‘Feel the Heat’ shows situations first-responders face

By Sean Barron



It’s been said that milk does a body good, but on occasion, it can be good for causing a response from the Mahoning County Hazardous Materials Response Team.

In two incidents within the past few years, a truck overturned on a ramp off Interstate 76 in Jackson Township, spilling buttermilk and regular milk into a creek that feeds into Meander Reservoir.

Both required the local HAZMAT team because milk inevitably spoils, which results in a buildup of harmful bacteria that kill many fish, leading to more bacteria that can contaminate the region’s drinking water, noted Lt. Adam Noble of the response team, who was on the scene during both accidents.

Dealing with contamination related to fires, however, is much more common for HAZMAT teams than cleaning up spilled milk. But both show the diversity of situations that can require such a response, he explained.

To that end, Noble and other HAZMAT officials were among those at Saturday’s “Feel the Heat” demonstration outside of the Mahoning County Career & Technical Center, 7300 N. Palmyra Road.

Also on hand was the American Red Cross of the Mahoning Valley, along with firefighters from several area departments.

The gathering featured a 20-foot metal trailer in which two fires were intentionally set to simulate what first-responders typically deal with in house fires. Also, a few Red Cross volunteers spoke on how the agency helps victims recover from such disasters.

“They’ll be ready for a real house fire and the heat, smoke and darkness,” Noble added.

Firefighters used a high-pressure hose to cool the trailer’s exterior and extinguish the first conflagration in which straw and wooden pallets had been set ablaze. At one point, the temperature reached close to 1,000 degrees, noted Capt. John Lightly of the Youngstown Fire Department, who also was an instructor.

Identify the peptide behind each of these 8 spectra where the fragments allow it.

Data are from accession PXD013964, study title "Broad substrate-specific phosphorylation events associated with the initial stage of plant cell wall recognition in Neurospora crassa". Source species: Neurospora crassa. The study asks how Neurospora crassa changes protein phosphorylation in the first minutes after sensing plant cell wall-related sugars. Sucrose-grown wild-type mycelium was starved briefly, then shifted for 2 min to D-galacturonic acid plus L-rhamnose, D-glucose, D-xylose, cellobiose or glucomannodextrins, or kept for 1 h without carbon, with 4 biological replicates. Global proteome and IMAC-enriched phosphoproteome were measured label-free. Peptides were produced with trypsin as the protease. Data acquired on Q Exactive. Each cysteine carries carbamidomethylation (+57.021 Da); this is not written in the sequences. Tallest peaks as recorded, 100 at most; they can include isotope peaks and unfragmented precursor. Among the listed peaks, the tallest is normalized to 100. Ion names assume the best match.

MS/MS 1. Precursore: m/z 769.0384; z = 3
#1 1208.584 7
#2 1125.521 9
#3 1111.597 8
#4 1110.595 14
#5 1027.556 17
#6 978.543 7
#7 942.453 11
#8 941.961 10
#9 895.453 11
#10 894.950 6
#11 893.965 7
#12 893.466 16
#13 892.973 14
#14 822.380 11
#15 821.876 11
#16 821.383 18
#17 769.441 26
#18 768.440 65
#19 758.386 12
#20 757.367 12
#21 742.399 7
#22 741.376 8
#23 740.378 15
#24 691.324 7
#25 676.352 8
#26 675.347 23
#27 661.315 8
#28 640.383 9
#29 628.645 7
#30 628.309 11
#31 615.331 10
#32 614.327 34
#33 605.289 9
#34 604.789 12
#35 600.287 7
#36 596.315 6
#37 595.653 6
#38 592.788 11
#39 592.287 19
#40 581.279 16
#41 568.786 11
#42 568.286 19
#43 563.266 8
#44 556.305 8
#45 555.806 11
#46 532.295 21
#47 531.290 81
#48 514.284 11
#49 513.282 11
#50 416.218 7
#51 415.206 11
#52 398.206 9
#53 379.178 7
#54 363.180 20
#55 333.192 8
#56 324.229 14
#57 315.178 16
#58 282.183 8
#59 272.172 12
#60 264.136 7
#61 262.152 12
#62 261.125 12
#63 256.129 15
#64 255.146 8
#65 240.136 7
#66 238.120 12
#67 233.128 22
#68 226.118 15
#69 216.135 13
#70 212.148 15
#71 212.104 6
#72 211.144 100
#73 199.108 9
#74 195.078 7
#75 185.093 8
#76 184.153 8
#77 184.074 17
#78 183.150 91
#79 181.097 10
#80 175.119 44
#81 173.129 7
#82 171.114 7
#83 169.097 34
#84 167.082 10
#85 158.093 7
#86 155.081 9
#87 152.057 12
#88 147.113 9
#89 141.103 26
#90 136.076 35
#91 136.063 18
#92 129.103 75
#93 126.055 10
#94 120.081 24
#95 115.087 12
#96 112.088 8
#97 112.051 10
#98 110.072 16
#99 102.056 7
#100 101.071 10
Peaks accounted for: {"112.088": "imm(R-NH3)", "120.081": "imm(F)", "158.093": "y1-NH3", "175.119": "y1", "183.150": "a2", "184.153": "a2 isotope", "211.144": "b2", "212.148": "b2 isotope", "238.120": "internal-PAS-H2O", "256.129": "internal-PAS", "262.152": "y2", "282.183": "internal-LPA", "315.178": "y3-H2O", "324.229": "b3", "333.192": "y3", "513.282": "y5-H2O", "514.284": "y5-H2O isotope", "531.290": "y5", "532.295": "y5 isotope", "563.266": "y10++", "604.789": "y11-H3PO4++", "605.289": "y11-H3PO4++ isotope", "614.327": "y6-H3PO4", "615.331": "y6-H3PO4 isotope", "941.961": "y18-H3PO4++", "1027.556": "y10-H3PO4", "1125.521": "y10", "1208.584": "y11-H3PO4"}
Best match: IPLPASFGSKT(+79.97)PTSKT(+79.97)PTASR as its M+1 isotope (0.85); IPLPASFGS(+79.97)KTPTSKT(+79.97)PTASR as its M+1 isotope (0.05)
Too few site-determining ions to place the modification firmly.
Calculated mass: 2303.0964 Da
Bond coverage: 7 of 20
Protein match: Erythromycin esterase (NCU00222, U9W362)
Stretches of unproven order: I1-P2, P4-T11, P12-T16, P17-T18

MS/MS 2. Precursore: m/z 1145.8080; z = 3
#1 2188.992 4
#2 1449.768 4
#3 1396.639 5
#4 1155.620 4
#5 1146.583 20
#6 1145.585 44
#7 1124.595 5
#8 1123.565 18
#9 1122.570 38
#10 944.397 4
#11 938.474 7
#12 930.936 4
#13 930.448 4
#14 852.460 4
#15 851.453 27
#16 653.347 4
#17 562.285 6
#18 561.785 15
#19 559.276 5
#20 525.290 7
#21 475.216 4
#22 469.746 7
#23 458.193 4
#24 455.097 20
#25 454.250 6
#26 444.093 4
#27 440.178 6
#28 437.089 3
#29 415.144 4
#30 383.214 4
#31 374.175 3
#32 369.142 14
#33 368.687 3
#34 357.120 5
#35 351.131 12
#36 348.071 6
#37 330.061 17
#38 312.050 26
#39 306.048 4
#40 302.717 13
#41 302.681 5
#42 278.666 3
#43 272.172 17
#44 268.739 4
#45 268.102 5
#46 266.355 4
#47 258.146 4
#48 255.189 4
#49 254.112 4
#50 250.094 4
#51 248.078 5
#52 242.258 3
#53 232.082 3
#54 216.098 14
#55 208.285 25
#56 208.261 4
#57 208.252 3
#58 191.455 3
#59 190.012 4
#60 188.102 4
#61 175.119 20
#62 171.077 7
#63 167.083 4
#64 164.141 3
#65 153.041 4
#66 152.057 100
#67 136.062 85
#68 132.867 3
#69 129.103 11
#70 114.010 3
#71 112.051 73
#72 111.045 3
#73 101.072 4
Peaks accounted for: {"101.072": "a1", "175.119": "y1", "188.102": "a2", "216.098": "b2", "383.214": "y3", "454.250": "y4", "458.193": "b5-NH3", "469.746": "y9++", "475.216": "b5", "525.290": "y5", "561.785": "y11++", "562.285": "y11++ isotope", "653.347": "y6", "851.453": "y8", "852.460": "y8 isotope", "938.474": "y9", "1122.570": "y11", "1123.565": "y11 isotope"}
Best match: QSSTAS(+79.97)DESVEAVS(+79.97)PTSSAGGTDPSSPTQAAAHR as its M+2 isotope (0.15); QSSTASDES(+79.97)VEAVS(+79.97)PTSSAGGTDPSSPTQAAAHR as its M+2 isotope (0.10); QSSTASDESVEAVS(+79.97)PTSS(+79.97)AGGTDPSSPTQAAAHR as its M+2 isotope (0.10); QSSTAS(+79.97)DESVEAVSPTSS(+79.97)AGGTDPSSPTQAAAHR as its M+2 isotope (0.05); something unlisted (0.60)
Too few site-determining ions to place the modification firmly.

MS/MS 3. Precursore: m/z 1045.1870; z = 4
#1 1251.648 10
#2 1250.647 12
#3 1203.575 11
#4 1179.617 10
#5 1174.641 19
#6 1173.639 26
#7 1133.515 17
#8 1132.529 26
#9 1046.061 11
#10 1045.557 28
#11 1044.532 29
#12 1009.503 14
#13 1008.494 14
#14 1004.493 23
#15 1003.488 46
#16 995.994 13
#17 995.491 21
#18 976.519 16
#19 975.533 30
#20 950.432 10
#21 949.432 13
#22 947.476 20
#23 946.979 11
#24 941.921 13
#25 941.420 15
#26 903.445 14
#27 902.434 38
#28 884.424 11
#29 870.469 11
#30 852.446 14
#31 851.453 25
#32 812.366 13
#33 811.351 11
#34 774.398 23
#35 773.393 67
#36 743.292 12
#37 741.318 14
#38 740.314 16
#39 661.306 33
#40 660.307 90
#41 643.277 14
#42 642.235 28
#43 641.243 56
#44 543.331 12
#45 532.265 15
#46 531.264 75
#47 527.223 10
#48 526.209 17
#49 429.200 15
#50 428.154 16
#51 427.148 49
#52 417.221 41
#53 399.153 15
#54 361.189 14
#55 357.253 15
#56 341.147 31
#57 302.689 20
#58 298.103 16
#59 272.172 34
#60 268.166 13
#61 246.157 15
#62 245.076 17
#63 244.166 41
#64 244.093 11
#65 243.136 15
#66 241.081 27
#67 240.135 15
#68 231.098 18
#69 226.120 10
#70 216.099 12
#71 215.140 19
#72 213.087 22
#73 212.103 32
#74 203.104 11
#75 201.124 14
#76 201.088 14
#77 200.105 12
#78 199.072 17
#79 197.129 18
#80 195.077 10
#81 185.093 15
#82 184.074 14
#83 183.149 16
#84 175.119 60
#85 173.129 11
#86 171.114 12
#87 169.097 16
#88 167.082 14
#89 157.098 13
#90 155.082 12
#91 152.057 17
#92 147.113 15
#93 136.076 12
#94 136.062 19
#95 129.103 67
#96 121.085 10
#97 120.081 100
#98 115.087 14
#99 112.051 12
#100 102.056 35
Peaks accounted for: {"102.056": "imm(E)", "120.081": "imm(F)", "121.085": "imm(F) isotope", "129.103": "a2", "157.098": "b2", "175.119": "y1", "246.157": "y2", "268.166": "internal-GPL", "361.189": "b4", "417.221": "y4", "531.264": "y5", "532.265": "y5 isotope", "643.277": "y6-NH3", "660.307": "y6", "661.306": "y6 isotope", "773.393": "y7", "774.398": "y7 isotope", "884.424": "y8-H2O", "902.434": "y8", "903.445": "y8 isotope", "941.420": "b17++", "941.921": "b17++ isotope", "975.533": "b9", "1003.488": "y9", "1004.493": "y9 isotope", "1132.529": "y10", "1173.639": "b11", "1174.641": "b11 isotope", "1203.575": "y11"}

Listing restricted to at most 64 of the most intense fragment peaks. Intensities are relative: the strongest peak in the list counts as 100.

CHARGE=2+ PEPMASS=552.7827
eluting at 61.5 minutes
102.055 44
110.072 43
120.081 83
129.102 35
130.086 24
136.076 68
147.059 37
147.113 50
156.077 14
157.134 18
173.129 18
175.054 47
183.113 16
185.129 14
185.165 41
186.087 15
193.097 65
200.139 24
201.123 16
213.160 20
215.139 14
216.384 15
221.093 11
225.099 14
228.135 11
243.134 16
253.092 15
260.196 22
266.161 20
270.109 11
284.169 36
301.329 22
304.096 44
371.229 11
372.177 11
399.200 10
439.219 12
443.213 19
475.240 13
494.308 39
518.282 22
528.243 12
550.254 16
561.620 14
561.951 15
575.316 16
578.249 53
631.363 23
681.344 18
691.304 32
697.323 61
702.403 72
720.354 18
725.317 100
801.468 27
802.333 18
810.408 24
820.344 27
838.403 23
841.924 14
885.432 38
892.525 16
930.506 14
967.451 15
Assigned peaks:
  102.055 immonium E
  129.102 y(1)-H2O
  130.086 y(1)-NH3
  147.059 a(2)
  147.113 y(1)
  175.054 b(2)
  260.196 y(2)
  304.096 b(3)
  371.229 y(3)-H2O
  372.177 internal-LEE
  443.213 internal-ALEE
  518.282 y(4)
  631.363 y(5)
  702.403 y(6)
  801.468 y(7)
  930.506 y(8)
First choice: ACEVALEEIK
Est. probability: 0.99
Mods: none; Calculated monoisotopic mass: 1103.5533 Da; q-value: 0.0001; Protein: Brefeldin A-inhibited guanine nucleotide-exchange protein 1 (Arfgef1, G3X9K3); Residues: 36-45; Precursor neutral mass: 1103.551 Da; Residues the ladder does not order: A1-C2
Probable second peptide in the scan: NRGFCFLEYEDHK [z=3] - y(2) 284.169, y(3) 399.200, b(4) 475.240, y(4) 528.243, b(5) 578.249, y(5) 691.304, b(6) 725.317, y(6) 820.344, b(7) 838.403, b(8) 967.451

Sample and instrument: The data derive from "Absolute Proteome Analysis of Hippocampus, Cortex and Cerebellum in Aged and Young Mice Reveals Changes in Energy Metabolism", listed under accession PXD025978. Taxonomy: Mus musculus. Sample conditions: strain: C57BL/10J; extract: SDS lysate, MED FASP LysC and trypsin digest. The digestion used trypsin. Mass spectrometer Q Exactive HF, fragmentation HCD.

In the second simulation, three chairs were set on fire. Furniture and numerous other household items normally burn hotter — and present an additional challenge to firefighters — because many such materials are made partially from byproducts of oil, Lightly explained.

Consequently, the second fire produced a heavier, thicker, black smoke and a temperature between 1,700 and 2,000 degrees. The type of smoke a fire emits tells safety forces a lot about what they are about to deal with, noted Mike Blythe, the Green Township Fire Department’s assistant chief.

Before the fires were set, Ted Everett Sr. and other Hazmat officials gave a demonstration on their equipment, which includes self-contained breathing apparatuses, evidence-collection boxes and decontamination suits. The team also uses cameras that can provide vital information to save time and lives.

Various Hazmat operations have become increasingly sophisticated after the Sept. 11, 2001, terrorist attacks, noted Everett, the response team’s chief and director.

Even though the Red Cross is known more for responding to high-profile calamities, the bulk of its work includes addressing the immediate and essential needs of victims of local disasters and tragedies, noted Karen Conklin, executive director.

“We provide clothing, food, shelter and emotional grounding that they need to move on with their lives,” she explained.

Such services include temporary lodging and connections with other resources, Conklin continued, noting that her agency receives no government money and that 91 percent of its funds go to victims’ needs.

Regardless of the amount of training and experience firefighters receive, each situation they face presents unique challenges and potential pitfalls, so it’s impossible for first-responders to fully know what to expect, Blythe said.

“A fire is a living, breathing thing,” he added. “Each fire has a personality.”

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